US appeals court rules against Trump on travel ban
- Court's logic -The court in San Francisco said aspects of the public interest favored both sides, highlighting the "massive attention" the case had drawn. "On the one hand, the public has a powerful interest in national security and in the ability of an elected president to enact policies," the ruling said. "And on the other, the public also has an interest in free flow of travel, in avoiding separation of families, and in freedom from discrimination." While acknowledging that the Seattle judge's ruling "may have been overbroad in some respects," the panel said it was not their "role to try, in effect, to rewrite the executive order." "The government has pointed to no evidence that any alien from any of the countries named in the order has perpetrated a terrorist attack in the United States," the court said.
- 'No one is above the law' -Civil rights campaigners and state officials applauded the decision, vowing to fight on until the executive order was permanently scrapped. For now, it means that travellers with valid visas can continue to enter the country. Washington Governor Jay Inslee, whose administration sued for the measure to be blocked, hailed a victory for his state and the country, arguing that the ruling showed "no one is above the law, not even the president."
- 'New era of justice' -Ahead of the ruling, and with tensions high between the executive and the judiciary, Trump defended his hardline policies and declared a "new era of justice" in America as he swore in Attorney General Jeff Sessions. "We face the menace of rising crime and the threat of deadly terror," he said, doubling down on his dystopian vision of America. "A new era of justice begins and it begins right now." Trump's tough talk belies a political and legislative agenda that has been beset by missteps and legal challenges. Even his own Supreme Court nominee, Neil Gorsuch, described the president's comments about the judiciary as "disheartening" and "demoralizing."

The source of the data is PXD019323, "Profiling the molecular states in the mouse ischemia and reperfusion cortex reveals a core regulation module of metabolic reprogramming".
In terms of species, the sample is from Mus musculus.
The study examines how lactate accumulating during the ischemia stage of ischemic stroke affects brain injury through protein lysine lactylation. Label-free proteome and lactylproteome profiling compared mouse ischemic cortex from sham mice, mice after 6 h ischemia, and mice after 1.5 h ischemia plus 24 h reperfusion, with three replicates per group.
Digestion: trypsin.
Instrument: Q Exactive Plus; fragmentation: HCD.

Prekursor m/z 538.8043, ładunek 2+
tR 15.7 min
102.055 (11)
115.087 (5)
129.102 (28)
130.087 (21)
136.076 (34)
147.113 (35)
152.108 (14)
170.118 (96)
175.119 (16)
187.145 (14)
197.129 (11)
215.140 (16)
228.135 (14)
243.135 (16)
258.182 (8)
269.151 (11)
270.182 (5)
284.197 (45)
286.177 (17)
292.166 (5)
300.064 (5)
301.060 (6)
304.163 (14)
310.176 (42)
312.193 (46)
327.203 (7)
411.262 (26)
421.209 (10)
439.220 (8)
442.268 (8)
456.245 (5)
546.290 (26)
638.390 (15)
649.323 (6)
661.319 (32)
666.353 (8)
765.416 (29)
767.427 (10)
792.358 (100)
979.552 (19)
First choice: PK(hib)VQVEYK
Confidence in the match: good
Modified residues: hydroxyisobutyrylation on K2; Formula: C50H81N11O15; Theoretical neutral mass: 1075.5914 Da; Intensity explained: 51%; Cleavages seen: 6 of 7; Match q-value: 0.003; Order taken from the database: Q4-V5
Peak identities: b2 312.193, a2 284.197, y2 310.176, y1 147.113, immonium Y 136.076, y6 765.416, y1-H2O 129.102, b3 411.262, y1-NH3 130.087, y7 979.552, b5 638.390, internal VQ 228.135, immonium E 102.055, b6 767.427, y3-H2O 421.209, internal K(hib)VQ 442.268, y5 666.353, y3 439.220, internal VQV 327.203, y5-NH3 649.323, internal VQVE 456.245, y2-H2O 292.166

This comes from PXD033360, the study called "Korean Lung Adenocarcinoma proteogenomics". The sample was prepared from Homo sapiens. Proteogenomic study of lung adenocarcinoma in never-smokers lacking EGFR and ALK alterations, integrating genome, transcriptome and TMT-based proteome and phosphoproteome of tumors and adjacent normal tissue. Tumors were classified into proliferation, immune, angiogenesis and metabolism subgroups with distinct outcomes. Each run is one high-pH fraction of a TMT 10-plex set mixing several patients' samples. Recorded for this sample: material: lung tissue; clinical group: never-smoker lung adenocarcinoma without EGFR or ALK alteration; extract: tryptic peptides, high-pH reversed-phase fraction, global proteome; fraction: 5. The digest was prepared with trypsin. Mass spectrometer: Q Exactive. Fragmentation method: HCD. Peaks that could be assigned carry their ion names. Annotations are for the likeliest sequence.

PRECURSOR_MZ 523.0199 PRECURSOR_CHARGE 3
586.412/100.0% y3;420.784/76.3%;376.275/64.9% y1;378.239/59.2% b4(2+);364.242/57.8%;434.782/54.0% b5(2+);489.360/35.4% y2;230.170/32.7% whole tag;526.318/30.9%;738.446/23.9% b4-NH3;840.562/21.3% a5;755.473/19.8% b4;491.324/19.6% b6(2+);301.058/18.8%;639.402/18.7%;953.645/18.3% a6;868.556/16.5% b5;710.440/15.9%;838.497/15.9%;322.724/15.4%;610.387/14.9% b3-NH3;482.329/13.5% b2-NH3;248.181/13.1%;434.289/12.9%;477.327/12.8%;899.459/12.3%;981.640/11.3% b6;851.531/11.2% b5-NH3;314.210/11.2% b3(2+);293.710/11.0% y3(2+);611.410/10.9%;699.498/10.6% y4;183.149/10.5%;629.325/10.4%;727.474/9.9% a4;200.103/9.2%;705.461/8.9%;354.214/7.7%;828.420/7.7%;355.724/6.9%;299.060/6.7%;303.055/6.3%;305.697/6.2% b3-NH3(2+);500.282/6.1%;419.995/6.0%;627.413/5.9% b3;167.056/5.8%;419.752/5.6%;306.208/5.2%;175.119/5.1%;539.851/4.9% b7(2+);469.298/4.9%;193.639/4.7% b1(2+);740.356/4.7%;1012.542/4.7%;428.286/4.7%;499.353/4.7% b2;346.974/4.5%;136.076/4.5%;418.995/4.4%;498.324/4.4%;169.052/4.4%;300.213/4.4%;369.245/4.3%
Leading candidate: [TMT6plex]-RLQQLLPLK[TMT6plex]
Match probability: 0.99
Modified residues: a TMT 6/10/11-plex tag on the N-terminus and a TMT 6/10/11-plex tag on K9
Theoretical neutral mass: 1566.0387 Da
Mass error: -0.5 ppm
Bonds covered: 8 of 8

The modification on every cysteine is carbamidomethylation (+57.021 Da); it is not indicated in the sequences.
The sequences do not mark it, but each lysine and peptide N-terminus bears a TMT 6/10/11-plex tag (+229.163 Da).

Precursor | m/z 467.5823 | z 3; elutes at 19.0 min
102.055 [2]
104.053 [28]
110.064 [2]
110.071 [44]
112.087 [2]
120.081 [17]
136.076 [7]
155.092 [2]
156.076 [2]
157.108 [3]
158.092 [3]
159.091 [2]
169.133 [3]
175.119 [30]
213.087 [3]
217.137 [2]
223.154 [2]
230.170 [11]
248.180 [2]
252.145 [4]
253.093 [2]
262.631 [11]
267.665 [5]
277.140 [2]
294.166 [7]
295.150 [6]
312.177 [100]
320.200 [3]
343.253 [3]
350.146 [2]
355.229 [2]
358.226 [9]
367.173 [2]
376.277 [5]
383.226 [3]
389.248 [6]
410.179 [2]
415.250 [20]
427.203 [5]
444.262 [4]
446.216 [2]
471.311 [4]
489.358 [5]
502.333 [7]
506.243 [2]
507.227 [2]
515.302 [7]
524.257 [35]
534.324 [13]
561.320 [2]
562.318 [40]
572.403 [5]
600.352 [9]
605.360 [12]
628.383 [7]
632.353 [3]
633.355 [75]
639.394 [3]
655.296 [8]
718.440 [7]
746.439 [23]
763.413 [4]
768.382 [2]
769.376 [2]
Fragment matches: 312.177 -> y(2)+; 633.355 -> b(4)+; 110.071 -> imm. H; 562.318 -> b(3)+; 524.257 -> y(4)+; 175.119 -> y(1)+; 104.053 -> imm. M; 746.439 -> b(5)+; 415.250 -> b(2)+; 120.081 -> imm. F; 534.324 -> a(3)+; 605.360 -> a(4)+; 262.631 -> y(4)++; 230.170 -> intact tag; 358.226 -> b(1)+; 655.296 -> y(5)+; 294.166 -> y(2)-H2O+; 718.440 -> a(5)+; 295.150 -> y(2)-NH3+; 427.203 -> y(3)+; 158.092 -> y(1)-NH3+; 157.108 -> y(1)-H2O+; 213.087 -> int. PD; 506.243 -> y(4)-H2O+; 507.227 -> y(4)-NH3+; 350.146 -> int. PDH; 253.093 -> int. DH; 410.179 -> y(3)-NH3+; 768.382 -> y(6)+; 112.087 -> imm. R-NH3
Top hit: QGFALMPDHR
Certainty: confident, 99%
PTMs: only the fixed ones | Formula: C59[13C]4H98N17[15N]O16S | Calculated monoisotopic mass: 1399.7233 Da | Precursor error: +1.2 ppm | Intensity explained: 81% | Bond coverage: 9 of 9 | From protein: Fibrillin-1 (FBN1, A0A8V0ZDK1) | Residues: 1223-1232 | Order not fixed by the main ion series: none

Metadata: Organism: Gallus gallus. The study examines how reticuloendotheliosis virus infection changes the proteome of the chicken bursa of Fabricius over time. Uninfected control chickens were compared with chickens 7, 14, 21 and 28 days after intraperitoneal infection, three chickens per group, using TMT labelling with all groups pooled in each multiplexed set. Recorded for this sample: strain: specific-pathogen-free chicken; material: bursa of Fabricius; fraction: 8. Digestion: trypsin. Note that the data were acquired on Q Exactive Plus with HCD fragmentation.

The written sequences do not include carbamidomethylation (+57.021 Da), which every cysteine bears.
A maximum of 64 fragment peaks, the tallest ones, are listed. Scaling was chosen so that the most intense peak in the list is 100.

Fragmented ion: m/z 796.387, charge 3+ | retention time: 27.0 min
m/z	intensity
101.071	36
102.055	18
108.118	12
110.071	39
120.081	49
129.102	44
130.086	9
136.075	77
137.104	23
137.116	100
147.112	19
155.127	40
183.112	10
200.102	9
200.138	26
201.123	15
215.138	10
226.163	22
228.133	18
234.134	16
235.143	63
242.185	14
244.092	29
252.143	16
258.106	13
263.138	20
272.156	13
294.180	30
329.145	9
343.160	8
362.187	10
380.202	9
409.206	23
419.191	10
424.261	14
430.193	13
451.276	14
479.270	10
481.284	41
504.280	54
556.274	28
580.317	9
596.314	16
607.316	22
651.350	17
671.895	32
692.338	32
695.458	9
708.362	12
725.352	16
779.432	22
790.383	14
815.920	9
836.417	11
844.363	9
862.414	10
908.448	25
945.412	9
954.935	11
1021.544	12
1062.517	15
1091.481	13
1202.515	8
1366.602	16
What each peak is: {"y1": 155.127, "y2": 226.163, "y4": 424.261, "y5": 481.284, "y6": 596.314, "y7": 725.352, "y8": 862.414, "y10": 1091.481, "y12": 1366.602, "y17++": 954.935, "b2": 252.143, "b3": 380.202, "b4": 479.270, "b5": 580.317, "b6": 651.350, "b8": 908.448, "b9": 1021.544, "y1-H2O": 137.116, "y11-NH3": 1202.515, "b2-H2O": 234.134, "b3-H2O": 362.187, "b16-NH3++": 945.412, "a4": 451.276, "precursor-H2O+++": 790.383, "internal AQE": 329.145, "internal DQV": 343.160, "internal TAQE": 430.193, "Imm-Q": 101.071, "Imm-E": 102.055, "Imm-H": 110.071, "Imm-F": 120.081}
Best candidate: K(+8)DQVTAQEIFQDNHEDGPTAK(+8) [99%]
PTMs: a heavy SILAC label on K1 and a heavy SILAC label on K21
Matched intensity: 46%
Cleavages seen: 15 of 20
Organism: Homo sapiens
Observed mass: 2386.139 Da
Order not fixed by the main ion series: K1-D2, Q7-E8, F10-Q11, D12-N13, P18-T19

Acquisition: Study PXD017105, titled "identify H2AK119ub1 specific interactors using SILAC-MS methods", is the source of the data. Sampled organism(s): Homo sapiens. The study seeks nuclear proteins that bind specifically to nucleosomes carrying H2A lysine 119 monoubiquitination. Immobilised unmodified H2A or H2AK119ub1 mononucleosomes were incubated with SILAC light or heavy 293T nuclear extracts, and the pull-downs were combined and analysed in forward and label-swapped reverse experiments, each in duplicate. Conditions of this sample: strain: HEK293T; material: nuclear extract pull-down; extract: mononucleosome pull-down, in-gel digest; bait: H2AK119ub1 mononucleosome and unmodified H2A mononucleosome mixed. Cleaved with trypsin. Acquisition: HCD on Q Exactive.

- Popular support -Though Trump's message has been criticized by experts, it appears to be resonating with supporters. The billionaire won the election last November with 46 percent of the popular vote, and the RealClearPolitics average of polls shows his job approval at about that level, with the split largely along Republican-Democratic lines. Trump on Wednesday trumpeted a Morning Consult-Politico poll showing 55 percent voter approval for his immigration ban, although earlier polls -- dismissed by the president as "fake news" -- have shown majority opposition. His administration has 14 days to file a petition for reconsideration, either by the same panel or "en banc" -- meaning by every judge on the court. Another option would be to ask the Supreme Court to review the case, although some analysts have argued that this path poses the possibility of an embarrassing defeat, given the unanimity of the San Francisco panel, which included a Republican-appointed judge.